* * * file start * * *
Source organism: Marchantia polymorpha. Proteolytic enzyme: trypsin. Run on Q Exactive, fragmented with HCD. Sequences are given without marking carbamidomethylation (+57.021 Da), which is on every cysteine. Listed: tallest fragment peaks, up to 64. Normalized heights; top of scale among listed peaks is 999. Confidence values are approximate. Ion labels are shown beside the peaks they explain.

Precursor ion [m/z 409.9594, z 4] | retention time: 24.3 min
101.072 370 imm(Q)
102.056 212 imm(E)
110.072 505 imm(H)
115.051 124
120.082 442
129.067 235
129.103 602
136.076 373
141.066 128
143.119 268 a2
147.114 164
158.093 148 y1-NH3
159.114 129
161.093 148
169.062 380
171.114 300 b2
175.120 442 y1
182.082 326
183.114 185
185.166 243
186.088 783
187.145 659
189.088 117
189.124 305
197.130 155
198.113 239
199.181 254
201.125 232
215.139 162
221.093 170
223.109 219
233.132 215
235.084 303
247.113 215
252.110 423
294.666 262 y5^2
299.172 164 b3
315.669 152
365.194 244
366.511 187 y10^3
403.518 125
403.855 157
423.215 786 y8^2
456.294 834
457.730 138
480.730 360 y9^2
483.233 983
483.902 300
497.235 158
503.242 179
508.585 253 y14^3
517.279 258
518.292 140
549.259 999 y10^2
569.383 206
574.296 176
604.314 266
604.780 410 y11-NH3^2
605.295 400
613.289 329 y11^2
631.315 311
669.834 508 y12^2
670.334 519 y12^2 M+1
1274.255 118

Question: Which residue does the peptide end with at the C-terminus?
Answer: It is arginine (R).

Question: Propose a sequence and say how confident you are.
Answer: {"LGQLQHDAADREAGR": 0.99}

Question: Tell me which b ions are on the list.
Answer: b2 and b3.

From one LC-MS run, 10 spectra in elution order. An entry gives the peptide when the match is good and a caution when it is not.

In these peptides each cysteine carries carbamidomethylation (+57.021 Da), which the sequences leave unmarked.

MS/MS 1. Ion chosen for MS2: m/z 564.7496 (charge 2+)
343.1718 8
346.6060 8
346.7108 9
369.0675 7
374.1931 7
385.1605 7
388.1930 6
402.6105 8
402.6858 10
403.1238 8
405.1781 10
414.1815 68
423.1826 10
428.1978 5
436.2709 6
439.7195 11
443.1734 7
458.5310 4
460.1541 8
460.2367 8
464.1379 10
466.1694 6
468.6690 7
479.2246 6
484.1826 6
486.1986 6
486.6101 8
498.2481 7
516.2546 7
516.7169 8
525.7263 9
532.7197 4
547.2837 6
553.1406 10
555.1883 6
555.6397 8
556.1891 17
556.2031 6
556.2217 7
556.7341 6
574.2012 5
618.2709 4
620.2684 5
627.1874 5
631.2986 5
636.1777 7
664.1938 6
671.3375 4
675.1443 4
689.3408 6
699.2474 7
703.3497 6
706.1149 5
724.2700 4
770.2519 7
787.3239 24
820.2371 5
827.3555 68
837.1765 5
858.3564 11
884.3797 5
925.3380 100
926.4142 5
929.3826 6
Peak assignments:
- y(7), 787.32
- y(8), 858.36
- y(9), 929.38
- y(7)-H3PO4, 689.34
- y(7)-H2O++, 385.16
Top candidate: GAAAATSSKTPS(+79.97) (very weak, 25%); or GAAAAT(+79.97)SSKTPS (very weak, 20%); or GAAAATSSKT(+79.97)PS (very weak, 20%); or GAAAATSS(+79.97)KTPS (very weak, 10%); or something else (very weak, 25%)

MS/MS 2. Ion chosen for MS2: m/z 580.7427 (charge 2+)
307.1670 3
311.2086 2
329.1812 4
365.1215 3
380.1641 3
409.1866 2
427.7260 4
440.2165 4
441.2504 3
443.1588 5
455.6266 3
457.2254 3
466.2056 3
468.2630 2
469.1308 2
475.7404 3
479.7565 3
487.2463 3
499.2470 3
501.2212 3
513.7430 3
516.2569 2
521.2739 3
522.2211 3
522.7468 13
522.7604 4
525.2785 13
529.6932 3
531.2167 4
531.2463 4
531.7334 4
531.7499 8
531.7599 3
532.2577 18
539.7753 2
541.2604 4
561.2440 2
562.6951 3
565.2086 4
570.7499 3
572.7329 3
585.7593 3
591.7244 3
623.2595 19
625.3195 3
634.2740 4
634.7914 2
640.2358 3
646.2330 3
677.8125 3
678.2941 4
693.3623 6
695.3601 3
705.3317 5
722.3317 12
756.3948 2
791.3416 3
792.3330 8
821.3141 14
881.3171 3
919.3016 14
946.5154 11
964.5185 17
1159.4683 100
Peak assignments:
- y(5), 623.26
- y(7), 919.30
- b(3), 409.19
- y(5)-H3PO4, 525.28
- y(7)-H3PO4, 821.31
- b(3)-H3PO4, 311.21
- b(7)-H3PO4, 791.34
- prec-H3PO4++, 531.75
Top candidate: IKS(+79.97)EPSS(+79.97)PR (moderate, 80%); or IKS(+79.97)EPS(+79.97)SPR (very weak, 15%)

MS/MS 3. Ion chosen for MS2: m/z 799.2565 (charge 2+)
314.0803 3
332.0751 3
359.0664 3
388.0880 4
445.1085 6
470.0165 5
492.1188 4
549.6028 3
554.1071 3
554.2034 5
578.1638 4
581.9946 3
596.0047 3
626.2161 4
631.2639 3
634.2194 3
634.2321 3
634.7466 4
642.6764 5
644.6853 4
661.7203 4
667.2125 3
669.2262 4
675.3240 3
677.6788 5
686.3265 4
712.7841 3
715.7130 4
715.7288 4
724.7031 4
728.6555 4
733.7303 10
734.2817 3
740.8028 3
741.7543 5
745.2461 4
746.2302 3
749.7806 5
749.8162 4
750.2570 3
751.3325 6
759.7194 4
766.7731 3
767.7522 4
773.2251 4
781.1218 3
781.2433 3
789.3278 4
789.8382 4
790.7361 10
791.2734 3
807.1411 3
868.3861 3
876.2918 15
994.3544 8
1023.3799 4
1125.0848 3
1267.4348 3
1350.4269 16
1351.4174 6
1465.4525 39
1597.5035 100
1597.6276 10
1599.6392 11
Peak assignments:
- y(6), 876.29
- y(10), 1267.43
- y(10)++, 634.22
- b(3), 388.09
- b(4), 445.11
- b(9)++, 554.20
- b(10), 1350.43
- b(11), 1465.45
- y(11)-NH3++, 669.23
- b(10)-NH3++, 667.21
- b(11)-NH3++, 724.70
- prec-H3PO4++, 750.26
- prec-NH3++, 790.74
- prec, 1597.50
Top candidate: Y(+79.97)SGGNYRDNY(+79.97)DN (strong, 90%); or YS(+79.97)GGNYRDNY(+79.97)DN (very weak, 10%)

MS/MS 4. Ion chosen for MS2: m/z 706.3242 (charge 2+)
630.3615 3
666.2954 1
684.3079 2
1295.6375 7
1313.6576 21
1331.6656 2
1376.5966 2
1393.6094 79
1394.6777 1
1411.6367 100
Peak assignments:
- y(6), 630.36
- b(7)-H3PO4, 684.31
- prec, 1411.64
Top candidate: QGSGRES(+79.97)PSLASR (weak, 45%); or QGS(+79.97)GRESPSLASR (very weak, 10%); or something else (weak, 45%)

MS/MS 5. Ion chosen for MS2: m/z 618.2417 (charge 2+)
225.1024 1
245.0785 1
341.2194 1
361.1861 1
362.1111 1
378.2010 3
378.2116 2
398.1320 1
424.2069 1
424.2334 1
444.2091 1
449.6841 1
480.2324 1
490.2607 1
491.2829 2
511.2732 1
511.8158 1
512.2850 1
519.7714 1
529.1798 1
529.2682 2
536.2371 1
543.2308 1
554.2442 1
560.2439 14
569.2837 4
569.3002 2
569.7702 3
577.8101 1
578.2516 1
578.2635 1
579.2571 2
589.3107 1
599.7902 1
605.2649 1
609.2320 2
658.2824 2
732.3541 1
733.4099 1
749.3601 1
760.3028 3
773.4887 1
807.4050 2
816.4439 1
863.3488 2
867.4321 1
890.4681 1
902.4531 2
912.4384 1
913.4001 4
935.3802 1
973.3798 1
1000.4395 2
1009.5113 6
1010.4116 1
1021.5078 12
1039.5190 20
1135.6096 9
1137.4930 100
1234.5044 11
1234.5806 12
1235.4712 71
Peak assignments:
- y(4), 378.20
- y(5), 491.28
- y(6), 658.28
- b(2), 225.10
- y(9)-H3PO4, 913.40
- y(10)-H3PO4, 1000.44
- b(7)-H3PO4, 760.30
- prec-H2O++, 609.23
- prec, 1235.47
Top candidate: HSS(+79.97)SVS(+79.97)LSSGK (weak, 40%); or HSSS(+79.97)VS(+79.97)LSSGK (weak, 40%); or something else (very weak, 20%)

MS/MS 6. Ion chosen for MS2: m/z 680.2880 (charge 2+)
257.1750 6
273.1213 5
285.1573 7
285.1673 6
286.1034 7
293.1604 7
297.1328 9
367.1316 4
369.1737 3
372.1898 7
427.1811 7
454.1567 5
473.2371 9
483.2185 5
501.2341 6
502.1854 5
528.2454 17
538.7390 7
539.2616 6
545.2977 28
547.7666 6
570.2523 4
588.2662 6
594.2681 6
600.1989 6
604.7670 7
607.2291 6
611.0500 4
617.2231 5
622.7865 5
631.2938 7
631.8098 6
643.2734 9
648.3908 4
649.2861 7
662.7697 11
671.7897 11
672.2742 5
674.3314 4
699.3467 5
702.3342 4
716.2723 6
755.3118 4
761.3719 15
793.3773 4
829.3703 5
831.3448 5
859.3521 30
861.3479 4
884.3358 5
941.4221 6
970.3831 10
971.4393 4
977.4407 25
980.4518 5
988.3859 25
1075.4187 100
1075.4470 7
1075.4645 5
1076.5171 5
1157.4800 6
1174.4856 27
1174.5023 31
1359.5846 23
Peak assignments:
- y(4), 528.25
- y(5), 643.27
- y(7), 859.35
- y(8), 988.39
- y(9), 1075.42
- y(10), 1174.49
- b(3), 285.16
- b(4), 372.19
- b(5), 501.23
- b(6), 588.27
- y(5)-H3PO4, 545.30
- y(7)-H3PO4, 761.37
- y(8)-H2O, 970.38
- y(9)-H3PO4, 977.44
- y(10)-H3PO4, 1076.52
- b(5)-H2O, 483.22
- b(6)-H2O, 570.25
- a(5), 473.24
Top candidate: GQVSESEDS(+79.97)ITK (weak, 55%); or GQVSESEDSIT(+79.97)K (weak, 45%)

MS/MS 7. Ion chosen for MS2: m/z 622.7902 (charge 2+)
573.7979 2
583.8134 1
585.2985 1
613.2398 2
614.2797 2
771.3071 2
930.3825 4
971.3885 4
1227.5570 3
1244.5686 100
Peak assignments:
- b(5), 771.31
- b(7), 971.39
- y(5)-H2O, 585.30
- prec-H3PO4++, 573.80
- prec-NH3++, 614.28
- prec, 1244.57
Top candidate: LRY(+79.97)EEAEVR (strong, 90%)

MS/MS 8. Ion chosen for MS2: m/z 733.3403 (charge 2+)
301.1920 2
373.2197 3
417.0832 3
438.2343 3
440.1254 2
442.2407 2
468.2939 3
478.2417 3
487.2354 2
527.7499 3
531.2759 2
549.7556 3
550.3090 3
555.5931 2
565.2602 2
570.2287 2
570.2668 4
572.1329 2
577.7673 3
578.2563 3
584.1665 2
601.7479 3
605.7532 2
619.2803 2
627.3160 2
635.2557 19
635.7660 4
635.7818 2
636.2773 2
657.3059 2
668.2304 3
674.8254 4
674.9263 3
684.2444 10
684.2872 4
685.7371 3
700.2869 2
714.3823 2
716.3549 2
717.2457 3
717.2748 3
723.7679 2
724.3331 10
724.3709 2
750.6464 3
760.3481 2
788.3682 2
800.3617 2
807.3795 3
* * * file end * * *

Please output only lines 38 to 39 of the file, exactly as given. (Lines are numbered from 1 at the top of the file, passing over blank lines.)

294.666 262 y5^2
299.172 164 b3